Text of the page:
|Company Founded:||Founder and CEO||Year Graduated:||2000|
|Title:||Founder and CEO||Degree:||B.B.A., Management Information Systems|
|Location:||Seattle, WA||Residence Hall:||Keenan|
Brent Stiefel never really imagined himself in the music industry, or the film industry for that matter. No, his career was deeply rooted in his family’s business, a dermatology products company founded in what later became Germany in 1847. However, when Stiefel helped orchestrate the sale of Stiefel Laboratories to GlaxoSmithKline for $2.9 billion in 2009, the six-generation run came to an end. And Stiefel had the means and the chops to reinvent himself.
That reinvention led to him from Coral Gables, Florida, the former headquarters of Stiefel Labs, back to Seattle, Washington, where Stiefel is now founder and CEO of Votiv, a media and entertainment group, as well as other companies. While he admits to being a “creative at heart,” Stiefel considers running businesses to be his sweet spot.
Back in high school, Stiefel had two loves, baseball and playing electric guitar in a hobby band specializing in loud, aggressive rock and roll that he now characterizes as “crappy.” He persisted in both endeavors and during his senior year, the University of Notre Dame recruited him to walk-on as a pitcher. Stiefel gladly agreed to participate in the fall tryout of his freshman year.”
“I played terrible,” he recalls. “I also had mono and that didn’t help at all.”
During his years at Notre Dame, Stiefel’s guitar fell mostly by the wayside, though he did DJ for the university radio station and worked for an event production company in New York City during a summer break. He was also an ad designer for Notre Dame’s campus The Observer. Stiefel says the biggest lessons learned at Notre Dame was how to be an adult and making his own money. The best takeaway from South Bend? His met his wife of 19 years, Courtney.
After graduation, Stiefel went to work for the family business and began playing in hobby bands again. But, a few years later and unsure what he wanted to do with his life, he moved to Seattle and earned a Master of Business Administration (MBA) from the University of Washington.
The move to Seattle was more than academic. Seattle is the ultimate music city. The hometown of Jimi Hendrix. The home base of bands past and present such as Nirvana (a Stiefel favorite), Alice in Chains, the Soundgarden, and Pearl Jam. Thus it was here that a new vibe was ignited in Stiefel when he began working at a local record label called Sub Pop Records.
In June 2006, with his MBA in hand, Stiefel returned to Florida and took another position with Stiefel Labs. “I had worked in sales and business development prior to graduate school and then moved to operations and mergers and acquisitions. I was fortunate to work at a high level at a very young age. I didn’t love the pharmaceutical industry, but it gave me the opportunity to finetune my business chops.”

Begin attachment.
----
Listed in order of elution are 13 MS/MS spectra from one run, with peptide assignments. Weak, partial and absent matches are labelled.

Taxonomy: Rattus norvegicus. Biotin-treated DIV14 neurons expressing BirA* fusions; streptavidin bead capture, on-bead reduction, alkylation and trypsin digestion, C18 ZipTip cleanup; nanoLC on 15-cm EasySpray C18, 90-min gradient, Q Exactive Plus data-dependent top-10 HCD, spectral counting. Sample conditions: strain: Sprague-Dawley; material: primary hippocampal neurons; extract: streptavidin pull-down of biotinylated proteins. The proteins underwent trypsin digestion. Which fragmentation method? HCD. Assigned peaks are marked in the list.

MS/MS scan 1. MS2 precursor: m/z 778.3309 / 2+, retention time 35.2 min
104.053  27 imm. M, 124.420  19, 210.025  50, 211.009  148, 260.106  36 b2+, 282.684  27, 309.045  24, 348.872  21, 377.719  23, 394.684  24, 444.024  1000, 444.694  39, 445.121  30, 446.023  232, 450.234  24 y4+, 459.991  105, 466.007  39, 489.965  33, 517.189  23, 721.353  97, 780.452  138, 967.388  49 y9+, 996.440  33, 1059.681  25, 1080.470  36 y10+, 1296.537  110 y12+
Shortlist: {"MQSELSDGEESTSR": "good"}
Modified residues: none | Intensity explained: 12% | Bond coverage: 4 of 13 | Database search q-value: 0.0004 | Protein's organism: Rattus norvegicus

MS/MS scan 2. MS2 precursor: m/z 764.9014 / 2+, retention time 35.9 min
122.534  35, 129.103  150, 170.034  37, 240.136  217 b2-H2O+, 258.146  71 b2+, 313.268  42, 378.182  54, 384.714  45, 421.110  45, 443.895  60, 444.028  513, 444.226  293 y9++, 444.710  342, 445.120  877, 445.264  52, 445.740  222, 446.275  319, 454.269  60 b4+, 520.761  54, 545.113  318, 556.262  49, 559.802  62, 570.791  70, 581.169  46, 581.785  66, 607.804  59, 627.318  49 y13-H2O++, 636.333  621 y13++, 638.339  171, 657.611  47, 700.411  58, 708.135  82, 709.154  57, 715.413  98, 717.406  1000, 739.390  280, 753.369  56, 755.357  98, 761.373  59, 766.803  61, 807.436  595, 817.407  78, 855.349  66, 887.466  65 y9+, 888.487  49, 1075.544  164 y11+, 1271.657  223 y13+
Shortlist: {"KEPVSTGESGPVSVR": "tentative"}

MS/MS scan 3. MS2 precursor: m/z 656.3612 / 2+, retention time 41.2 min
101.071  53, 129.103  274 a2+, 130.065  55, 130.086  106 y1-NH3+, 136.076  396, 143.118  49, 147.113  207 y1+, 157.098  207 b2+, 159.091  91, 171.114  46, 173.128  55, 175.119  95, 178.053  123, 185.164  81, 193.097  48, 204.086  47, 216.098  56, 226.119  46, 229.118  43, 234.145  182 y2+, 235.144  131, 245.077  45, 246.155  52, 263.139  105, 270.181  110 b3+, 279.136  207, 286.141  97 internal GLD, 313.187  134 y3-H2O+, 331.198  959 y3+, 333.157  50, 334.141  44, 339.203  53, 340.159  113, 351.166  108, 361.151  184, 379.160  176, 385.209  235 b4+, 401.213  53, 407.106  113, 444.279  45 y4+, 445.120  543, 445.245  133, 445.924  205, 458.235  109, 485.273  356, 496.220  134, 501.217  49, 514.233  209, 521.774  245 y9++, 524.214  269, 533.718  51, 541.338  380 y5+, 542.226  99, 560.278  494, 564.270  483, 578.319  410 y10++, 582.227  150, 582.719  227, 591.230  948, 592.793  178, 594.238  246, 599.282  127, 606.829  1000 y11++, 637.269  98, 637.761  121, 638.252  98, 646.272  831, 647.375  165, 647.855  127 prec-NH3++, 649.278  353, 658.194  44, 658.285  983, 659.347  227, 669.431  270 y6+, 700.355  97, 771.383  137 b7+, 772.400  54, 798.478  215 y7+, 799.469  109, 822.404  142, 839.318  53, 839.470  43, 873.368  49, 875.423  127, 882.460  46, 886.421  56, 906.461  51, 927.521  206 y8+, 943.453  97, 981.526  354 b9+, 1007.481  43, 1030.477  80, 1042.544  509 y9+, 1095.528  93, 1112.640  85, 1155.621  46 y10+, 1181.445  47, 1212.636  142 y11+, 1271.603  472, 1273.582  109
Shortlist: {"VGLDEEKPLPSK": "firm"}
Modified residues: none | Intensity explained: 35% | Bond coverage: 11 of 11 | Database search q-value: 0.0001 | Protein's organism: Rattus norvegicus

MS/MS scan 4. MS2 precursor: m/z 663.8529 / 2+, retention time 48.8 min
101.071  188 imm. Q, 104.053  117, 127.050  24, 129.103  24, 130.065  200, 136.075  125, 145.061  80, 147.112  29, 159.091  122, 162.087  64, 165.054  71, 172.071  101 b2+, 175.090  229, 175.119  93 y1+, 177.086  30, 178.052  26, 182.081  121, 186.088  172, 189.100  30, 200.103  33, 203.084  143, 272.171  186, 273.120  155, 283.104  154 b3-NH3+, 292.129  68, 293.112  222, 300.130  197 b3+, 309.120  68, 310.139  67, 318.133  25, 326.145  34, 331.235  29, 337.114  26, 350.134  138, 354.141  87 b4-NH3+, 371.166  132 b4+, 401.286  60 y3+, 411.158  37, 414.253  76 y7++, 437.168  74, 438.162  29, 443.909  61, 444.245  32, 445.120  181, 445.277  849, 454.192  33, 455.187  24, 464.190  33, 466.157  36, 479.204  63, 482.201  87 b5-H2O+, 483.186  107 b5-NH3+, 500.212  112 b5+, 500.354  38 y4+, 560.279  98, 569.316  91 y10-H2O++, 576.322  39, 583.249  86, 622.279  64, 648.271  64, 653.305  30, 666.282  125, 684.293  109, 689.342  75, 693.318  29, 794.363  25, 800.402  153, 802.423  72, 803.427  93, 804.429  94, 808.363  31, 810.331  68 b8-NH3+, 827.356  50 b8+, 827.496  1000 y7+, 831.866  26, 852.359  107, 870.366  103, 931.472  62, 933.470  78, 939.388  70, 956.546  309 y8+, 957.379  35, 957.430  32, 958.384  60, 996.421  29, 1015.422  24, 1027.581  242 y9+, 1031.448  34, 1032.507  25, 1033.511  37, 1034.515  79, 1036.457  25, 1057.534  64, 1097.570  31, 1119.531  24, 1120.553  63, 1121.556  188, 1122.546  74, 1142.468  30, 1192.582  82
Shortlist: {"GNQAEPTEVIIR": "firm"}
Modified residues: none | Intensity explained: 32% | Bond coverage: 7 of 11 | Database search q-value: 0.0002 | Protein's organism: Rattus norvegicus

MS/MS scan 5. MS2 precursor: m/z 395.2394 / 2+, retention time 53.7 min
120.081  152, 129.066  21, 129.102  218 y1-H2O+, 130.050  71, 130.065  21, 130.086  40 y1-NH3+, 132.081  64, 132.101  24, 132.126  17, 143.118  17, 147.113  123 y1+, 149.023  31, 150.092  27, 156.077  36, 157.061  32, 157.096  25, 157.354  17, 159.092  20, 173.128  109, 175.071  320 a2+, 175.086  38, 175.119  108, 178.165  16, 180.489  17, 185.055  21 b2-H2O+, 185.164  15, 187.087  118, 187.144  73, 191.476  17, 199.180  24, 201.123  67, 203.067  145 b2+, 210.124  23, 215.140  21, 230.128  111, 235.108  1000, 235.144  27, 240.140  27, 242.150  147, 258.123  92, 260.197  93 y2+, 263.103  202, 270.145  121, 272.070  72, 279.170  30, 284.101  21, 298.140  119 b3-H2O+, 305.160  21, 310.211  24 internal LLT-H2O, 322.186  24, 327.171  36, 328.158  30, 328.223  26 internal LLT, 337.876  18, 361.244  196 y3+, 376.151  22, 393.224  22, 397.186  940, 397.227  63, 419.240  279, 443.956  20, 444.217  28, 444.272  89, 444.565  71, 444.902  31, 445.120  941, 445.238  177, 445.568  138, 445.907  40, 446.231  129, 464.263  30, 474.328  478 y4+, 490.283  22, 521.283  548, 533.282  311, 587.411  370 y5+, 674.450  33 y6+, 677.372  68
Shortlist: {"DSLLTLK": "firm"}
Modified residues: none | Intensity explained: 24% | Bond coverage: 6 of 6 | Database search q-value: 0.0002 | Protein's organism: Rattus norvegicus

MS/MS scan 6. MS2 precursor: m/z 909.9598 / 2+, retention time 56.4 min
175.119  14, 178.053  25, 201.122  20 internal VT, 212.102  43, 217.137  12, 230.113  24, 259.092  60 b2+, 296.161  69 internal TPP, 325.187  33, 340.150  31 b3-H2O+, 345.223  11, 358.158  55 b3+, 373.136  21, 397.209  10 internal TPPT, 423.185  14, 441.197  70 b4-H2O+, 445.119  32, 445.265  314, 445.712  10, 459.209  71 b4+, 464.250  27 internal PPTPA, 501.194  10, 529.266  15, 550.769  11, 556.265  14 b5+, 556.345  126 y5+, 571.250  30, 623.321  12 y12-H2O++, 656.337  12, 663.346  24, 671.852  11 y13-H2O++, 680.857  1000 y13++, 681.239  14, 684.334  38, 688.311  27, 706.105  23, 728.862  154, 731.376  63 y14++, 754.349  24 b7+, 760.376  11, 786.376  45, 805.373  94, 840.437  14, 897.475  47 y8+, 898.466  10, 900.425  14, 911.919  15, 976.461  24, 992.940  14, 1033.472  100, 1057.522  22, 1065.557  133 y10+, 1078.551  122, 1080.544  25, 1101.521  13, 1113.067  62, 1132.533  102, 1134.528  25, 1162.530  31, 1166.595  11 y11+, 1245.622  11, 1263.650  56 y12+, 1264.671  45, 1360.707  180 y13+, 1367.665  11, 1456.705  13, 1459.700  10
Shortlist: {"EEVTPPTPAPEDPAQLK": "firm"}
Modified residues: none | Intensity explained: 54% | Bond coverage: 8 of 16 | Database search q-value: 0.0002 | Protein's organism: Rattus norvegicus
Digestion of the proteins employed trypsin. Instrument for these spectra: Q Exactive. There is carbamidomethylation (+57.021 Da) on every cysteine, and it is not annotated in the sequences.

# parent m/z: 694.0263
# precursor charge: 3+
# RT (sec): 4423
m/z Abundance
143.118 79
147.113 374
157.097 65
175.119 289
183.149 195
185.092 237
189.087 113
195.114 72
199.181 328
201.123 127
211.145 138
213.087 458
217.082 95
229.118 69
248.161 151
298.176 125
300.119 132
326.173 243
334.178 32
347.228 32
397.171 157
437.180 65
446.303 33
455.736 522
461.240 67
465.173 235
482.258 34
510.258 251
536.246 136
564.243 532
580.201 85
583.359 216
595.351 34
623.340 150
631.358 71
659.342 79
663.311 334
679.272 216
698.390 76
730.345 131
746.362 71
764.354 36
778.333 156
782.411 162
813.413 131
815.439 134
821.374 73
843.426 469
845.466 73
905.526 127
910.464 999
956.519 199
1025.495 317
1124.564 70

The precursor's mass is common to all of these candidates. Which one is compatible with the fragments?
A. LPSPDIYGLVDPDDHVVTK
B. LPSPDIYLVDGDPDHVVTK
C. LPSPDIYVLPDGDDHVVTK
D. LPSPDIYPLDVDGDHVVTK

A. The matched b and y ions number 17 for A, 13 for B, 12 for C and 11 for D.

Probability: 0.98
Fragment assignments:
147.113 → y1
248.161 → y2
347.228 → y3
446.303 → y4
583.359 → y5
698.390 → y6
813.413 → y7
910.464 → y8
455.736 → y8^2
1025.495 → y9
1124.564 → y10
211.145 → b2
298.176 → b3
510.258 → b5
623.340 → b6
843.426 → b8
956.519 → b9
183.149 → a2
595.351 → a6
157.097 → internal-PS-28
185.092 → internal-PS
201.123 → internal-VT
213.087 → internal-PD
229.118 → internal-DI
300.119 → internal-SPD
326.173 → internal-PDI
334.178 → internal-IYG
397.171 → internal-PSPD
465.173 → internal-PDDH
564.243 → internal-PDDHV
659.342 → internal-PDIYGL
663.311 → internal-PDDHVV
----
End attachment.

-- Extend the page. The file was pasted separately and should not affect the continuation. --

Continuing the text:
Stiefel’s last role with the family business was his most important, working closely with family members and advisors to sell the business to global pharmaceutical company GlaxoSmithKline. It was the end of era, and as Stiefel humbly says, “Selling the company was a nice liquidity event.”
That liquidity event allowed Stiefel and his family to return to Seattle and start his own businesses. The one he calls “my baby” is Votiv, a media and entertainment group founded in 2010 that is dedicated to advancing the world’s brightest talent through artist management, film development/production, music publishing/distribution, and venture capital.
Stiefel explains the rationale behind the company. “I wanted to start my own music business. I knew the record label business so that was the launch pad. This was not a money grab; I wanted to help the artists. With iTunes and streaming, there was a huge disruption in the music industry. I saw an opportunity to work with artists to help them as revenue models were changing. Traditional contracts weren’t necessarily allowing artists to succeed.”
With his art plus commerce business model, Stiefel established Votiv as a boutique label focused on working at the very early stages of artists’ careers. The goal was to elevate artists—their music, their brands, their psyches—and that requires a lot of work. “Votiv’s approach is very hands on. We have teams of multiple people working with the same artists and giving them lots of attention.” Votiv’s roster of artists currently numbers 15 or so and ranges from rock to pop and is growing nicely.
In 2011, Votiv moved into the film industry. “We started with independent films with great storytelling and low budgets that would show at Sundance and SXSW. We had some festival winners, and I loved it. I learned how to be a producer, but I also learned that to be successful, you have to do bigger budget feature films,” Stiefel says.